- though I did note that a good mid C could be had by pressing the Bis
Bb key down on its own. Unlike a modern horn, the Bis Bb key is linked
to the Aux. C (the small key cup above the top B key) - so it might be
possible to mod the keywork, but with all those levers floating about
underneath the top stack touchpieces I doubt it would be a five-minute
I also noted that mid D improves considerably if you don't press the octave
Elsewhere the horn does just fine. Where the tone is good it's
very good, with the rich, deep, sonorous tone you'd expect from
a vintage bass (as opposed to the more 'uber-baritone'
sound that modern basses lean towards). It's surprisingly agile
The tuning is a little approximate in places, but the bigger the horn
the more latitude you have for lipping notes in. Playing the bass for
the first time will probably throw up a few nasties, but with a bit of
time and practice there shouldn't be too many problems in finding the
right 'spot' for each note...and once that's done it becomes automatic,
as with any horn. If all else fails you (or your repairer) could always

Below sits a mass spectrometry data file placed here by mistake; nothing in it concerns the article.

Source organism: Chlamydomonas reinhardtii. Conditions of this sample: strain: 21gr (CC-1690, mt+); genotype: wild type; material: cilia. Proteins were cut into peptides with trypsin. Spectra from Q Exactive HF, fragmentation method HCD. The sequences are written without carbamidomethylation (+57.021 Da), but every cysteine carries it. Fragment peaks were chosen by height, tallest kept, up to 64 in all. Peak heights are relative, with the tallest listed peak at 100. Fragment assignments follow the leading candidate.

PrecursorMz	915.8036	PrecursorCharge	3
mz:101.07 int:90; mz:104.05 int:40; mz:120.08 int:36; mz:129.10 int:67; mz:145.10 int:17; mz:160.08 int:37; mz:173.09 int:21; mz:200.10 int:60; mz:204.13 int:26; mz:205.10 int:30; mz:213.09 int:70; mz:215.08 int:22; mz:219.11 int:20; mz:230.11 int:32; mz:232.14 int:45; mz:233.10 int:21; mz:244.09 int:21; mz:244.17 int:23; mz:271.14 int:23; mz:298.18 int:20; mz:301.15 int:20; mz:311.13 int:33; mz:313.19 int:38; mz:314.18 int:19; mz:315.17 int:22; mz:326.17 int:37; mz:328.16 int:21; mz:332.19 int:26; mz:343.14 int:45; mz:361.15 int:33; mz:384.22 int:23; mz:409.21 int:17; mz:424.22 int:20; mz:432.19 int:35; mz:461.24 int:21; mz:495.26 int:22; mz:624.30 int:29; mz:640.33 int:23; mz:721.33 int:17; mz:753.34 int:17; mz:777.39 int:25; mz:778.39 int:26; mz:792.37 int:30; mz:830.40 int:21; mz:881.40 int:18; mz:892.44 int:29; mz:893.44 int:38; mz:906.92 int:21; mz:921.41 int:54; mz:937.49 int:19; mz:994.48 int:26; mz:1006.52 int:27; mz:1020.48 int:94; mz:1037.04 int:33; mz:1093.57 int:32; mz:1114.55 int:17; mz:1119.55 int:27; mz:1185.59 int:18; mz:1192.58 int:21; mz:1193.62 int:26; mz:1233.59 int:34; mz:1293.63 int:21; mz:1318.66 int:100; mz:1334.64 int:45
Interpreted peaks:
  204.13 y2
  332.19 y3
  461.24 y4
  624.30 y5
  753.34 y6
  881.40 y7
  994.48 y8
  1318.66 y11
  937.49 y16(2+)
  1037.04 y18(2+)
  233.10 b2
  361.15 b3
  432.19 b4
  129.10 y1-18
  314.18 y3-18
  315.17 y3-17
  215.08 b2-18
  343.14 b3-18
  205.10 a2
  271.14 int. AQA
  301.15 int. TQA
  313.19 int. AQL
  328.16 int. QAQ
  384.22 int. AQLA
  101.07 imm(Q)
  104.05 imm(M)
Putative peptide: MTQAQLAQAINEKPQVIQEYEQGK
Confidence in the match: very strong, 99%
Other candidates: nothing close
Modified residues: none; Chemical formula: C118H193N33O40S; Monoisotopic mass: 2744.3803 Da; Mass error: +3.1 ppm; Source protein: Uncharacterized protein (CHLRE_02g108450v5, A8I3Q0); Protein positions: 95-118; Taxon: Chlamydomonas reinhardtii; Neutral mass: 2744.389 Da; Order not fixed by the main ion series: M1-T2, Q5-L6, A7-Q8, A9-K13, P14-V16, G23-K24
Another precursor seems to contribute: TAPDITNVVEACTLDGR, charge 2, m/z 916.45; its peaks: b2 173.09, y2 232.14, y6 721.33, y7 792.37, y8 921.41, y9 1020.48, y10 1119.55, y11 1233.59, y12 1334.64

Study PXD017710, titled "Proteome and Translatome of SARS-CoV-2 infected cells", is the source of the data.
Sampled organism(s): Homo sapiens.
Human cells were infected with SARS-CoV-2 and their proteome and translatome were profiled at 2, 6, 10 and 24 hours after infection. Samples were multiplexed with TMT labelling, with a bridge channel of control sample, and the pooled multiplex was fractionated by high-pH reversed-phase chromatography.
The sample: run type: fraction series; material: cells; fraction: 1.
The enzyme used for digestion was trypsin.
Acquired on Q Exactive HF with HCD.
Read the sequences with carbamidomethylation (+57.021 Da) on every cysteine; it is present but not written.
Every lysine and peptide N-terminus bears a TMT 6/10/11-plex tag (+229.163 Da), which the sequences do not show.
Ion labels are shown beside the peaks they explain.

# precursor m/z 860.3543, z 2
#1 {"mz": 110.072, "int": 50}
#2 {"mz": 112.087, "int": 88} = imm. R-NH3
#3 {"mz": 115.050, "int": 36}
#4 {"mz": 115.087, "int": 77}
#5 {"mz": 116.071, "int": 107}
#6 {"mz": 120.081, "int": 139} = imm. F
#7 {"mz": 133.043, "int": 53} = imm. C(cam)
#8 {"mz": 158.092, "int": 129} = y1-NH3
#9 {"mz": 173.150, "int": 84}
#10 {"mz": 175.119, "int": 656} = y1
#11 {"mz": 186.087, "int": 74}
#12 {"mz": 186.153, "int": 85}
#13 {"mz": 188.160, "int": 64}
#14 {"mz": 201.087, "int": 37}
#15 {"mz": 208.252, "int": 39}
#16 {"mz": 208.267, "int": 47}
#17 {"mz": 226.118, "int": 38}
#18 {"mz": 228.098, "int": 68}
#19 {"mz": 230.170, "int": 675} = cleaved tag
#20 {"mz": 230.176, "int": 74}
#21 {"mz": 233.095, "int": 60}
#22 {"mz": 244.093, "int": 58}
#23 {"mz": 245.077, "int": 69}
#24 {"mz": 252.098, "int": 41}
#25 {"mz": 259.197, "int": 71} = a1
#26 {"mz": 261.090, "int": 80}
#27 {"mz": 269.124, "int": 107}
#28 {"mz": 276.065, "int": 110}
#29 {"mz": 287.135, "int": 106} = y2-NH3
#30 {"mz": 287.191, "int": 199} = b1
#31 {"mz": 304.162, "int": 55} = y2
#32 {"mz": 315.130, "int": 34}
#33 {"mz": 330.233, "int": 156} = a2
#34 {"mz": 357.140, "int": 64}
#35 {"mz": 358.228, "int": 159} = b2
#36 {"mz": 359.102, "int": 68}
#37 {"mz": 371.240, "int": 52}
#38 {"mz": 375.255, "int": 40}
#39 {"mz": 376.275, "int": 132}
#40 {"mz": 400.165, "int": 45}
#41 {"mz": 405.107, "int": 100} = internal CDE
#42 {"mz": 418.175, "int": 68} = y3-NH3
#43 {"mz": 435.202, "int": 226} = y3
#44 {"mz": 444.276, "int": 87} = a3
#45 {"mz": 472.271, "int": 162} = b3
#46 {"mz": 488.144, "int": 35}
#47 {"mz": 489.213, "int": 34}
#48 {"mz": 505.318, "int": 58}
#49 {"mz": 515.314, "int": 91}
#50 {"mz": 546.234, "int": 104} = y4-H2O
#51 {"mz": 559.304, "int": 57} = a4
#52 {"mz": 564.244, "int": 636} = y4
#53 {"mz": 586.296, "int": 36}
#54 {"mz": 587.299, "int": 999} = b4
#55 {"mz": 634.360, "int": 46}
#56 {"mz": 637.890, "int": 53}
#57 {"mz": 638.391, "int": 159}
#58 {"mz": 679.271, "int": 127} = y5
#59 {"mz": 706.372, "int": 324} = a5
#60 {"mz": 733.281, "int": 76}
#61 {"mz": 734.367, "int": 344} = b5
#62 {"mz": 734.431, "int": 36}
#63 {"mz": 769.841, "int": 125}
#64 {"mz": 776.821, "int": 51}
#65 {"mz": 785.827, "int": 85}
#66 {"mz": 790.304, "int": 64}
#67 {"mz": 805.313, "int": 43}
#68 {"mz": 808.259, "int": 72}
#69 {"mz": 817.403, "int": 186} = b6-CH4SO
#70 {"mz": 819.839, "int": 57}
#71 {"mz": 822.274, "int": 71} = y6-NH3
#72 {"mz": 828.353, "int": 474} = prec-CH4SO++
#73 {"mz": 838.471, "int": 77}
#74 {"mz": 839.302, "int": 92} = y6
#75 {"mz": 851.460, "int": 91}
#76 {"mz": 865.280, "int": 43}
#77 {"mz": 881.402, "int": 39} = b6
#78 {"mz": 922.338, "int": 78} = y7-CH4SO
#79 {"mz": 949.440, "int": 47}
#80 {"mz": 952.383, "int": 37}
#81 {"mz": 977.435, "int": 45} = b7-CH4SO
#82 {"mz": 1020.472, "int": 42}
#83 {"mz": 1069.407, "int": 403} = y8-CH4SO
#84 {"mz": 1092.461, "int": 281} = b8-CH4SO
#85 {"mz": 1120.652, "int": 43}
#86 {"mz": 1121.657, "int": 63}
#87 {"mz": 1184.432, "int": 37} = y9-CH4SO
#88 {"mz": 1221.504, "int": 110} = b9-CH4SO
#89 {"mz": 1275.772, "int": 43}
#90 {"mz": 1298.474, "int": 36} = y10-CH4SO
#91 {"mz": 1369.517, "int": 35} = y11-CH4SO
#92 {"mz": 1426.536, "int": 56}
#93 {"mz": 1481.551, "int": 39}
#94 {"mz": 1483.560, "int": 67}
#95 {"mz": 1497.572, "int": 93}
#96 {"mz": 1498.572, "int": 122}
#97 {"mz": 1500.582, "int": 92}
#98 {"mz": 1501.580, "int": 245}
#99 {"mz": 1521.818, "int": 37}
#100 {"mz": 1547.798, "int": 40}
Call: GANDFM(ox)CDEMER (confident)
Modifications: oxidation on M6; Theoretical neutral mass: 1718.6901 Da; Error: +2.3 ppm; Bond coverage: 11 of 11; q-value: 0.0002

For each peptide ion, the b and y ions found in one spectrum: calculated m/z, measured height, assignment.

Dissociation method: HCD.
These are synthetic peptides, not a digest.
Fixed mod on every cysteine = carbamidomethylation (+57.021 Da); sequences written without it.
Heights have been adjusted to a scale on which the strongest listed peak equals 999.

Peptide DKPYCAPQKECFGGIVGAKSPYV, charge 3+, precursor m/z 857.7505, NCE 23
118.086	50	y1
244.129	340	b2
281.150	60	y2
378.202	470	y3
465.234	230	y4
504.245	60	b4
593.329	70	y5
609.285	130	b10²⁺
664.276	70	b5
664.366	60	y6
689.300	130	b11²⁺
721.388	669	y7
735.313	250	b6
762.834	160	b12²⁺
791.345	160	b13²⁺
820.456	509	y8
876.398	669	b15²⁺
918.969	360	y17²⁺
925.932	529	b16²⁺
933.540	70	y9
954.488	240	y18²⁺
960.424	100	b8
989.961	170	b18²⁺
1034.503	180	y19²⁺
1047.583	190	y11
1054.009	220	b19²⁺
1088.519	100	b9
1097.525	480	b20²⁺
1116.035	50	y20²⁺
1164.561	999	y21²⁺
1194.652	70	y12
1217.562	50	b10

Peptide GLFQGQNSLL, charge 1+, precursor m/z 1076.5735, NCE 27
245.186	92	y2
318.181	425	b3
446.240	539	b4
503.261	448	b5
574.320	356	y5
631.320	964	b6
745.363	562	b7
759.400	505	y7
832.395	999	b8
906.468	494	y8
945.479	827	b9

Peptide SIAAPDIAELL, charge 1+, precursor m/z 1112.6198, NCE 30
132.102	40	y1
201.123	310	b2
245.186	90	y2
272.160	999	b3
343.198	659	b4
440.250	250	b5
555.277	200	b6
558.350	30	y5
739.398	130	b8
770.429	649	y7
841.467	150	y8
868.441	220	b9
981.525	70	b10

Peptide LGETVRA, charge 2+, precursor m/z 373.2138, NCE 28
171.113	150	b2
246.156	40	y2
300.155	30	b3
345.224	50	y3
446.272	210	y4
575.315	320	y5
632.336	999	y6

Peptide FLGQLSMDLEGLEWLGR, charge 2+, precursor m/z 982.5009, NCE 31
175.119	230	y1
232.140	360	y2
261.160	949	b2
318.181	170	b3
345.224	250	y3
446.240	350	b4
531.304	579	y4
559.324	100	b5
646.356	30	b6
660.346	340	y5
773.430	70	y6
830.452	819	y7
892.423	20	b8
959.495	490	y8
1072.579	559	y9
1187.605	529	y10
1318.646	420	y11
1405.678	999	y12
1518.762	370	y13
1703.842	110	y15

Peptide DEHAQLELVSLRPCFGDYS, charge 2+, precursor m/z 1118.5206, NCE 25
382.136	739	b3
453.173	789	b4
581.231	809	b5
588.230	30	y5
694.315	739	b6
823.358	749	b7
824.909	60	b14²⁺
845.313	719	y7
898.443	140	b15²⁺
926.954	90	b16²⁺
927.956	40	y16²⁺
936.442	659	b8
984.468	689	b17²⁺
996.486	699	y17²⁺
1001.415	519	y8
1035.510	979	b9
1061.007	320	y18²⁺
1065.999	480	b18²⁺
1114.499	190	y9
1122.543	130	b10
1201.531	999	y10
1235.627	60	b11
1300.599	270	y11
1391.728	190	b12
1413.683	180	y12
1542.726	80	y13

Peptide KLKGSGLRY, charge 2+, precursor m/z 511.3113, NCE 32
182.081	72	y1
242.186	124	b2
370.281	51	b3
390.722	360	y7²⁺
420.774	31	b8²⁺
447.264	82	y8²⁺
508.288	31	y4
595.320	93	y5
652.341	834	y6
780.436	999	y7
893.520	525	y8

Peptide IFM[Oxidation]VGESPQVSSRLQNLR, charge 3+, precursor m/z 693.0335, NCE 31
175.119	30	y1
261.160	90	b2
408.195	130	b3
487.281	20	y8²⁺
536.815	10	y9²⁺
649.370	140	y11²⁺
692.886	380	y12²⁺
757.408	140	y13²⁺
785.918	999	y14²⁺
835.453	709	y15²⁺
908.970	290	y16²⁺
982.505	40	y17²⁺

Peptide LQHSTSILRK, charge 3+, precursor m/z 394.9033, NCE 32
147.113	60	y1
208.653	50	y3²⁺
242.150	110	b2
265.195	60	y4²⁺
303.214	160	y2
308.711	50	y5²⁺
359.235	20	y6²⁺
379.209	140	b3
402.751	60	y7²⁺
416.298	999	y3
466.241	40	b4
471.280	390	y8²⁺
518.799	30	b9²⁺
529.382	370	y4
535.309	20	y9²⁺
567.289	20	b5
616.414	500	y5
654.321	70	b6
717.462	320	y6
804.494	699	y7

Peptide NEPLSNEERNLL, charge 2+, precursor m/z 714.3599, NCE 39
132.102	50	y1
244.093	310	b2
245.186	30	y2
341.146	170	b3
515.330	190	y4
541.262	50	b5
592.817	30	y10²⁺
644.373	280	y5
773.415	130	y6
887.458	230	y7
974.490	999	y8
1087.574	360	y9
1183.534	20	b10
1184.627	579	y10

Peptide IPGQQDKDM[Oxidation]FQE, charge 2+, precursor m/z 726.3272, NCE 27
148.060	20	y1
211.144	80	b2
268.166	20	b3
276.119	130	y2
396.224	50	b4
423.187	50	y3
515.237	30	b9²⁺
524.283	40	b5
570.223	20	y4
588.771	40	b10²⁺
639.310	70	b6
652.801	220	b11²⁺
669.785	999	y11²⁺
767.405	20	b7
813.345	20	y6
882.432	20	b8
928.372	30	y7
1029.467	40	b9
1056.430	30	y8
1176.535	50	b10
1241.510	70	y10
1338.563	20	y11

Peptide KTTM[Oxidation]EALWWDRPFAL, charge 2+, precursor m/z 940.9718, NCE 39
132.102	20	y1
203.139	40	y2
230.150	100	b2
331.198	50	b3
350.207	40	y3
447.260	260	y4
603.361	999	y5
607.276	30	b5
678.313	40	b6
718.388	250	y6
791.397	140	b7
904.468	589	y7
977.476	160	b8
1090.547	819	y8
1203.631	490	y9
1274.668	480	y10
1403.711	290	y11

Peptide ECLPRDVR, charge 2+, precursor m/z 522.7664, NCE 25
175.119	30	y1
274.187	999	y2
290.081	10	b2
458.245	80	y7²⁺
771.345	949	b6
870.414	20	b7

try mucking about with crescents in the tone holes, which can sometimes
help to improve the pitch stability of 'wild' horns.
You might also find that spending some time selecting the right mouthpiece
will help matters. I found I got better results with my Yamaha 4C baritone
piece than I did with my stalwart Link 5* - and with a proper bass sax
piece you could probably improve things a bit more. Needless to say, the
piece supplied with the horn wasn't up to much...though it worked.
I think the bottom line on this horn is that it's really not that good
- at least 'out of the box'. It's essentially a bass in kit form - it
comes ready-assembled, but you'll need to take it apart and address the
severe problems with the action. If you can find an example that doesn't
have the rod screw problem then so much the better. After that you'll
be left with an instrument that works, but that still has issues with
the tone in certain places. It may be possible to work around them, or
get used to them in time - but that involves some work on the player's
Ultimately it boils down to economics. This bass will set you about around
two and a half grand. A quick peek on ebay shows a completed auction for
a Buescher stencil bass in good working order that went for £2,700.
By the time you'd paid out to have the action on the Chinese bass upgraded
you'd have been quids in by going for the stencil horn. And you'd have
got a better horn.
There's also the 'other' Chinese bass - which is a more modern design,
and which might be more of working proposition.